With more than 23,000 attendees, VMworld 2016 provided a chance for IT professionals to network and collaborate. By sharing ideas, attendees try to evolve with industry changes, exceed present limitations and push to meet future challenges. By reflecting on my experience at VMworld 2016, I hope to share some takeaways and empower technology leaders to make the best possible decisions for their enterprises.

Changing the paradigm

I’ve been to VMware’s annual global conference a few times. At this year’s conference, I’ve noticed a growing variety of attending technologists. This increased diversity stems from VMware’s efforts to build towards its SDDC (Software-Defined Data Center), a concept where all data center infrastructure will be virtualized and automated by software.

Core components of the SDDC are server virtualization, storage virtualization and network virtualization. These core components are facilitated by three products: vSphere for server virtualization, Virtual SAN for storage virtualization and NSX for network virtualization.

By bundling these components into one SDDC solution, server, storage, network and virtualization engineers are collaborating to meet the new SDDC requirements. This means silos are dissolving as virtualization technology improves, and end-users will benefit from improved IT.

The next big game changer in the technology industry

Similar to virtualized server environments, NSX provides a virtual network platform that includes functional services such as switching, routing, firewalling, load balancing, VPN (virtual private network) and connectivity. With NSX, VMware hopes to provide automation beyond software defined networking capabilities, IT security through micro-segmentation between apps, and business continuity and disaster recovery services through cross data center connectivity.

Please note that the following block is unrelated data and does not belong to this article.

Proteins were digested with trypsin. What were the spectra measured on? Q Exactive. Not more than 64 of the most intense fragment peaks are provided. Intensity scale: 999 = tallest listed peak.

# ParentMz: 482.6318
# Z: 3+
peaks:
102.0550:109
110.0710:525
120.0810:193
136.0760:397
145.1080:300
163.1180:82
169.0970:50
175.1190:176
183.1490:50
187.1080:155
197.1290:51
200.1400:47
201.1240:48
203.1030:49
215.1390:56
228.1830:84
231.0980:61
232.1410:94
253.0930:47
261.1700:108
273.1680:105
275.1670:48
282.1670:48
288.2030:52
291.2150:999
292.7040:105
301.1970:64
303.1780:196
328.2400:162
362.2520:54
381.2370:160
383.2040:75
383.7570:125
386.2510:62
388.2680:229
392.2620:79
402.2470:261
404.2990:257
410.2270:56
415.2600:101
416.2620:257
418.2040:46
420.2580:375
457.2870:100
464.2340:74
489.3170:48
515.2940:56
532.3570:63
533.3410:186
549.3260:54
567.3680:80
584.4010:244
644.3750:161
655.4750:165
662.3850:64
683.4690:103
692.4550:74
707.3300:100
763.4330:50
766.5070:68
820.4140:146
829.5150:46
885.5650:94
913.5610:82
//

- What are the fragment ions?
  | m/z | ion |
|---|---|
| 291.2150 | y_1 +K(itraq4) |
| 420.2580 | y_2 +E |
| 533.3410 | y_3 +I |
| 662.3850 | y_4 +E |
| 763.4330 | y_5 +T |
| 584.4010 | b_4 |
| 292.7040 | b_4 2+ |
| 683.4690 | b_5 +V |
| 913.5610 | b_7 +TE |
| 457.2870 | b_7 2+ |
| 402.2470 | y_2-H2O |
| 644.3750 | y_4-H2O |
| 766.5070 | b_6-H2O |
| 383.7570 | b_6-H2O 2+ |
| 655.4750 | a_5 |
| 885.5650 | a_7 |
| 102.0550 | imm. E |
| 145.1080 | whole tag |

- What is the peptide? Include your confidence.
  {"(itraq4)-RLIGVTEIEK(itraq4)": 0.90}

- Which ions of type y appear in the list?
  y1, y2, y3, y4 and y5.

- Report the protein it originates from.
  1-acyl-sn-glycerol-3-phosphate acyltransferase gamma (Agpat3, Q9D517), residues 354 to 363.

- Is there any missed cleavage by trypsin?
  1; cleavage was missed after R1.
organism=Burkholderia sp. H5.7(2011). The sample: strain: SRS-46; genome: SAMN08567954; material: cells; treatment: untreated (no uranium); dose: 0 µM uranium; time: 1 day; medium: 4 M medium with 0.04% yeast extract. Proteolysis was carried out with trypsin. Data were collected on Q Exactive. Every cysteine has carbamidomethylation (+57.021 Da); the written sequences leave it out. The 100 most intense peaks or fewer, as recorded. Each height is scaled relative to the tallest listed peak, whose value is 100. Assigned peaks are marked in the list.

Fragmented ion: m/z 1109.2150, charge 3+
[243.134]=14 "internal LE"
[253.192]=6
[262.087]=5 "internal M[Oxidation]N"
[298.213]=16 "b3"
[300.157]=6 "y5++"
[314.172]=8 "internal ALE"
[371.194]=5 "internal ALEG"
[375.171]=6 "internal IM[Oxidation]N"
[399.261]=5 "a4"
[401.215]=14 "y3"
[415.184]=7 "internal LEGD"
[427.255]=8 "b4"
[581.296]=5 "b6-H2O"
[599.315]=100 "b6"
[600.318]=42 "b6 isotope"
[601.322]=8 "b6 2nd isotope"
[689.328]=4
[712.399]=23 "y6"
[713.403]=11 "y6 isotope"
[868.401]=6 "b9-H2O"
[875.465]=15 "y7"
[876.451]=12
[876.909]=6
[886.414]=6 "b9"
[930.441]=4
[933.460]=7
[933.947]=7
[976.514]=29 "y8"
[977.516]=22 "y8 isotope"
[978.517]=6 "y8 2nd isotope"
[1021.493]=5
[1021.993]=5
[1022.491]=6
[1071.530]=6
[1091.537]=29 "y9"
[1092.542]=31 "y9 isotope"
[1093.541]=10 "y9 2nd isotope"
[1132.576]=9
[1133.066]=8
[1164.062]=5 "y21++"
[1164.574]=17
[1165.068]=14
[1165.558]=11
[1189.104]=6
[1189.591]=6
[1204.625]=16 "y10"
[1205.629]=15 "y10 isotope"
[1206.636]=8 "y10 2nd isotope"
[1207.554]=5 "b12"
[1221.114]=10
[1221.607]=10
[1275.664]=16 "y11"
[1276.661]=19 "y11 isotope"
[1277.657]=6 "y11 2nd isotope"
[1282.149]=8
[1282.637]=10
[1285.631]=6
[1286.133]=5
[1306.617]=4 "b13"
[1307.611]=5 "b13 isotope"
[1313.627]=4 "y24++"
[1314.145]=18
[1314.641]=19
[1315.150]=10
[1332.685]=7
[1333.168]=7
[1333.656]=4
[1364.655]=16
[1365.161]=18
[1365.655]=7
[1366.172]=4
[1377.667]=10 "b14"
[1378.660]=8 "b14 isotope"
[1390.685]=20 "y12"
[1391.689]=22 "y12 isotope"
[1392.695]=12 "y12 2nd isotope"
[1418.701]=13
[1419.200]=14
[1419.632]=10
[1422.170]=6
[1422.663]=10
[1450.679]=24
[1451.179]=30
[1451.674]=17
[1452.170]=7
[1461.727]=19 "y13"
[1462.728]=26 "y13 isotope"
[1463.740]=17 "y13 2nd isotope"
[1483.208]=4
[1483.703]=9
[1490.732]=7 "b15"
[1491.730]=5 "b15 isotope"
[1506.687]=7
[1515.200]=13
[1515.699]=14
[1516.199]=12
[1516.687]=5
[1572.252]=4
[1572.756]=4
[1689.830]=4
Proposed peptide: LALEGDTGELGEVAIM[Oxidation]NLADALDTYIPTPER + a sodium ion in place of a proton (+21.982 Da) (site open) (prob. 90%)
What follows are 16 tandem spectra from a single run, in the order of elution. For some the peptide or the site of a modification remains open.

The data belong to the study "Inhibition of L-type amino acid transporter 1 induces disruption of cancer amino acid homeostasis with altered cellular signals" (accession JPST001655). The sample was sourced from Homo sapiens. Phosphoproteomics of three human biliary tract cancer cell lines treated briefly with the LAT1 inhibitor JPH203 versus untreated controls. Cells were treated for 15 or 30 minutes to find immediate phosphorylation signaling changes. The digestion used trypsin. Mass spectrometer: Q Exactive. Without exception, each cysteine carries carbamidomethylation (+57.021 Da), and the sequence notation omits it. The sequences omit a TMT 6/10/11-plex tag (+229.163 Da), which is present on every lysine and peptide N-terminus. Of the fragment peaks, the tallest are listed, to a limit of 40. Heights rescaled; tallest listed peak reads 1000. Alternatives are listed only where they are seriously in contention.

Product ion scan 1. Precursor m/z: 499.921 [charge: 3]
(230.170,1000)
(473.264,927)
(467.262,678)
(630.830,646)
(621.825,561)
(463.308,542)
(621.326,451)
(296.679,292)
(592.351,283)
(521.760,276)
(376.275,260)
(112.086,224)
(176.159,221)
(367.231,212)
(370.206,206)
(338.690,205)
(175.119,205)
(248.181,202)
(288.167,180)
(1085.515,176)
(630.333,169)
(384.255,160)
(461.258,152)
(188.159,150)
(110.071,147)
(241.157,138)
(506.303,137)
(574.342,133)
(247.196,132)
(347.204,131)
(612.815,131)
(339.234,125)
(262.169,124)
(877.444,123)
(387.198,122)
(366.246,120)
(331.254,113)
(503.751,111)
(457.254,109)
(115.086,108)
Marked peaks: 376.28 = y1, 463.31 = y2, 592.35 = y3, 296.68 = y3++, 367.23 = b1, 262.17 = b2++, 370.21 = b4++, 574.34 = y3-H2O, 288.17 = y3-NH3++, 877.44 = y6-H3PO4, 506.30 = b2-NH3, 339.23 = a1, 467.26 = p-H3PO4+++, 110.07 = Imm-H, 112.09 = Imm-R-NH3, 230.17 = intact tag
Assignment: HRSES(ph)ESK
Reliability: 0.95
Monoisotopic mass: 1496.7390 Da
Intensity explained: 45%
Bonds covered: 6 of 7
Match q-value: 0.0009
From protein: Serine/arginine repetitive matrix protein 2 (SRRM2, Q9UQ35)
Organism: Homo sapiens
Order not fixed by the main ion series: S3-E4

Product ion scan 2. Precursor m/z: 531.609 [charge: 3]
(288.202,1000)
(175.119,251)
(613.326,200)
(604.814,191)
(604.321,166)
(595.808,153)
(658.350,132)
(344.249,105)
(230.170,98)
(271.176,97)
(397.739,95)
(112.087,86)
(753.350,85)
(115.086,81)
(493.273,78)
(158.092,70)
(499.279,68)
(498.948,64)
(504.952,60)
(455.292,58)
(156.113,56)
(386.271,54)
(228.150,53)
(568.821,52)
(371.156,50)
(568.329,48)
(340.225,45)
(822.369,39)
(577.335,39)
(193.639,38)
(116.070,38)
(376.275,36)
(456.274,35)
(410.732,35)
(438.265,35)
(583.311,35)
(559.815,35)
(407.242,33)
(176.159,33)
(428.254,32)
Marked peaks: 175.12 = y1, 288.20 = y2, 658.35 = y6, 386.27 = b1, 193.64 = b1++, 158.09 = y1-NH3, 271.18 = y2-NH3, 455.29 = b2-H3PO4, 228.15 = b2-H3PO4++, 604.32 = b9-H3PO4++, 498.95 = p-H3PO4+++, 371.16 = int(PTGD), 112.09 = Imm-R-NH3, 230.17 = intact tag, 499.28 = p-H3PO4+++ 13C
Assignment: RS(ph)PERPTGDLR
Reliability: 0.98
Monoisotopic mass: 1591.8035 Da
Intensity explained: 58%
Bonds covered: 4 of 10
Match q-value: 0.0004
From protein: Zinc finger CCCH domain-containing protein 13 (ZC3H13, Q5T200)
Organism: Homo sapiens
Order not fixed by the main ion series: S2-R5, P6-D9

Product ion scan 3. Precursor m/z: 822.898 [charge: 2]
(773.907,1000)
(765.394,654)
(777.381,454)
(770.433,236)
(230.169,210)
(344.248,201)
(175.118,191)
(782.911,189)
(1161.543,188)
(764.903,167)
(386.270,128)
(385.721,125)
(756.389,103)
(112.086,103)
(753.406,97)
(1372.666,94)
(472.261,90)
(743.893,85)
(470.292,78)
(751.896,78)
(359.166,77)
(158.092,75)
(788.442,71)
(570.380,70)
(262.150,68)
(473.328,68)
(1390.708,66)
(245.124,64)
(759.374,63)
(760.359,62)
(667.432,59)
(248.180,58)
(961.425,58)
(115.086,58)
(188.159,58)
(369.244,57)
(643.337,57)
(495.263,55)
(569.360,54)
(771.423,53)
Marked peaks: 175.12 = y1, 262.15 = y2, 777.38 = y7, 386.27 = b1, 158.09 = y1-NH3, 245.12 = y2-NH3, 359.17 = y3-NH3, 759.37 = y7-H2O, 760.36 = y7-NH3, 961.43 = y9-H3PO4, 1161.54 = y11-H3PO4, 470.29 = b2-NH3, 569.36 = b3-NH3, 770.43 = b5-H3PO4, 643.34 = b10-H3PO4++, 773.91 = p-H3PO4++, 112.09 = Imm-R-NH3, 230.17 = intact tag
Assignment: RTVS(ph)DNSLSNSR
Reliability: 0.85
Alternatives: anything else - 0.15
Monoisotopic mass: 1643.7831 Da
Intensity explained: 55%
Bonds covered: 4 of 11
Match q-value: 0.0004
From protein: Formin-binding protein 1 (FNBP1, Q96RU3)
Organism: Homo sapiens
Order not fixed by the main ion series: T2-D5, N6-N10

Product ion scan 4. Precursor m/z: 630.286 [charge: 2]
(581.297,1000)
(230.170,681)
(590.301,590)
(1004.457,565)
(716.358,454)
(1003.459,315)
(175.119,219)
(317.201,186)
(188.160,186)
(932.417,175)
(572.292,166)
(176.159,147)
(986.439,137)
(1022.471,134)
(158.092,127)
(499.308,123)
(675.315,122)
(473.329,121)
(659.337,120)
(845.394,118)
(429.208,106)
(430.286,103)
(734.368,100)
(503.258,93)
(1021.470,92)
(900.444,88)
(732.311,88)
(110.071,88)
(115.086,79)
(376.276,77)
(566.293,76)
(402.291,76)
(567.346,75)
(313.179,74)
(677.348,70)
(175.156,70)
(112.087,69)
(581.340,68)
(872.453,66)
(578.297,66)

Potential benefits from NSX are revolutionary, but the industry will need to overcome:

  • Team silos: For organizations to truly capitalize, a paradigm shift will need to take place within the ways teams are currently completing work. Traditionally, network, storage and server teams are siloed. NSX technologies will require a different approach and force a more collaborative team. Technology leadership will need to restructure their teams to work in what may be novel territory.
  • Licensing and pricing: Cost might be prohibitive for organizations that want to be at the forefront of this technology. This is especially true for small to midsized businesses. When the market matures, competition will inevitably reduce prices for this technology; however, as it stands, fees may present a roadblock. If you want to license a two socket server with VMware vSphere with Operations Management Enterprise Plus license and add NSX Enterprise and vRNI (vRealize Network Insight) with production support, the compounding price will make it difficult to justify. Organizations will have to consider gains from innovating early in relation to the cost of this emerging technology.

If organizations implement smart change management and new competition/market demands reduce costs or change the licensing structure, the SDDC may very well grow as envisioned. One thing is for sure, nobody can question the ingenuity of VMware’s development team and the commitment to learning shown by the diverse set of VMworld attendees.

As technology rapidly evolves, you have to transition into the future. IT teams must be guided by clear organizational goals and possess the ability to strategically align solutions to get the job done. At T2 Tech Group, we specialize in leveraging technology as an asset and can provide consultation on virtualization services. View our virtualization expertise page here